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Benign Liver Tumors

By Steven K. Herrine, MD, Professor of Medicine, Division of Gastroenterology and Hepatology, and Vice Dean for Academic Affairs, Sidney Kimmel Medical College at Thomas Jefferson University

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Benign liver tumors are relatively common. Most are asymptomatic, but some cause hepatomegaly, right upper quadrant discomfort, or intraperitoneal hemorrhage. Most are detected incidentally on ultrasound or other scans (in Imaging Tests of the Liver and Gallbladder). Liver function tests are usually normal or only slightly abnormal. Diagnosis is usually possible with imaging tests but may require biopsy. Treatment is needed only in a few specific circumstances.

Hepatocellular adenoma

Hepatocellular adenoma is the most important benign tumor to recognize. It occurs primarily in women of childbearing age, particularly those taking oral contraceptives, possibly via estrogen’s effects (1).

Most adenomas are asymptomatic, but large ones may cause right upper quadrant discomfort. Rarely, adenomas manifest as peritonitis and shock due to rupture and intraperitoneal hemorrhage. Rarely, they become malignant.

Diagnosis is often suspected based on ultrasound or CT results, but biopsy is sometimes needed for confirmation.

Adenomas due to contraceptive use may regress if the contraceptive is stopped. If the adenoma does not regress or if it is subcapsular or > 5 cm, surgical resection is often recommended.

Focal nodular hyperplasia

This localized hamartoma may resemble macronodular cirrhosis histologically. Diagnosis is usually based on MRI or CT with contrast, but biopsy may be necessary for confirmation. Treatment is rarely needed.


Hemangiomas are usually small and asymptomatic; they occur in 1 to 5% of adults. Symptoms are more likely if they are > 4 cm; symptoms include discomfort, fullness, and, less often, anorexia, nausea, early satiety, and pain secondary to bleeding or thrombosis. These tumors often have a characteristic highly vascular appearance. Hemangiomas are found incidentally during ultrasonography, CT, or MRI. CT typically shows a well-demarcated, hypodense mass; when contrast is used, there is early peripheral enhancement, followed by later centrifugal enhancement. Treatment is usually not indicated. Resection can be considered if symptoms are troublesome or if a hemangioma is rapidly enlarging.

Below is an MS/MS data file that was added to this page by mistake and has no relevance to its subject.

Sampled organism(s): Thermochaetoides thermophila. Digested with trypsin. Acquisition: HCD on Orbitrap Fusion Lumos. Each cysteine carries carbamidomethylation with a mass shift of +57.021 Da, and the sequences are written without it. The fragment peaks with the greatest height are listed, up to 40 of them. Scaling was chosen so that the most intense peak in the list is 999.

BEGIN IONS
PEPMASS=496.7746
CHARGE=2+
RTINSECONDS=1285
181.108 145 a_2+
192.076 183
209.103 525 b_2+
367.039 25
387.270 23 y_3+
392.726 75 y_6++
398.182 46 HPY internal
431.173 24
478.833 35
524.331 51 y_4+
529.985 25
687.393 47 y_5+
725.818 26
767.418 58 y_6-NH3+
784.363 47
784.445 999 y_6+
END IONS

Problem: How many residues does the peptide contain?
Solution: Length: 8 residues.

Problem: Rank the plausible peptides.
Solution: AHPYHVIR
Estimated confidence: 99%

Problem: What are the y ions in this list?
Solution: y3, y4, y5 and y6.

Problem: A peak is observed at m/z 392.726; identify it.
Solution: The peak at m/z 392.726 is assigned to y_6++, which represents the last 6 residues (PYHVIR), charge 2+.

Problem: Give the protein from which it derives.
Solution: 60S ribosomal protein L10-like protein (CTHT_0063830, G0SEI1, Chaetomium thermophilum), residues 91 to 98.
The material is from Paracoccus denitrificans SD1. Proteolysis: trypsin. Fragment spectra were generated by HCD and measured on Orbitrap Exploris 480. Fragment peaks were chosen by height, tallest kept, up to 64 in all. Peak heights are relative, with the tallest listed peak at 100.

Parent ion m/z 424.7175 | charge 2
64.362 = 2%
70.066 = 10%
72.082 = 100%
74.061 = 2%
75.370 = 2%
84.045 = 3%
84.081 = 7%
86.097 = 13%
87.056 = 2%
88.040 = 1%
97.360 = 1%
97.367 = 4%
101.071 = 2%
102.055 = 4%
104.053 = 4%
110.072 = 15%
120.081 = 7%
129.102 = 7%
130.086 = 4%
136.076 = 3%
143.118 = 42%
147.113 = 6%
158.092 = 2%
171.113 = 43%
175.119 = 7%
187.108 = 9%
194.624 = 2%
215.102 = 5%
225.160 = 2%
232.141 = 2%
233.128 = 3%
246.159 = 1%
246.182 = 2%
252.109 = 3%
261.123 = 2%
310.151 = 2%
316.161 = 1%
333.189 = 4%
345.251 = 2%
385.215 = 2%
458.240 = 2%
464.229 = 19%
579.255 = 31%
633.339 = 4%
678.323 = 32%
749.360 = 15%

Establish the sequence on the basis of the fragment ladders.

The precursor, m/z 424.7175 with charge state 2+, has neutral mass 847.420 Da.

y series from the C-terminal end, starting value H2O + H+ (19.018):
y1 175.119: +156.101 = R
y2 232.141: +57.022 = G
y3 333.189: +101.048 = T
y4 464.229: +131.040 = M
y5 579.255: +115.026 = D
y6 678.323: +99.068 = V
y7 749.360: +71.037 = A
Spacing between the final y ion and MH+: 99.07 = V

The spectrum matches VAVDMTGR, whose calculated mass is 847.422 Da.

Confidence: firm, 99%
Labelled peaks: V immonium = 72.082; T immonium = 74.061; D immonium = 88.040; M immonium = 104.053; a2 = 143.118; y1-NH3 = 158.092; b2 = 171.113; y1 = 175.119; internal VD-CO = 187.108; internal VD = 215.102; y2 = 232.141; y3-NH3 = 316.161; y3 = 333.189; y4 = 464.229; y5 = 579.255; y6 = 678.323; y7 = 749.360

In infants, hemangiomas often regress spontaneously by age 2 yr. However, large hemangiomas occasionally cause arteriovenous shunting sufficient to cause heart failure and sometimes consumption coagulopathy. In these cases, treatment may include high-dose corticosteroids, sometimes diuretics and digoxin to improve heart function, interferon alfa (given sc), surgical removal, selective hepatic artery embolization, and, rarely, liver transplantation.

Other benign tumors

Lipomas (usually asymptomatic) and localized fibrous tumors (eg, fibromas) rarely occur in the liver.

Benign bile duct adenomas are rare, inconsequential, and usually detected incidentally. They are sometimes mistaken for metastatic cancer.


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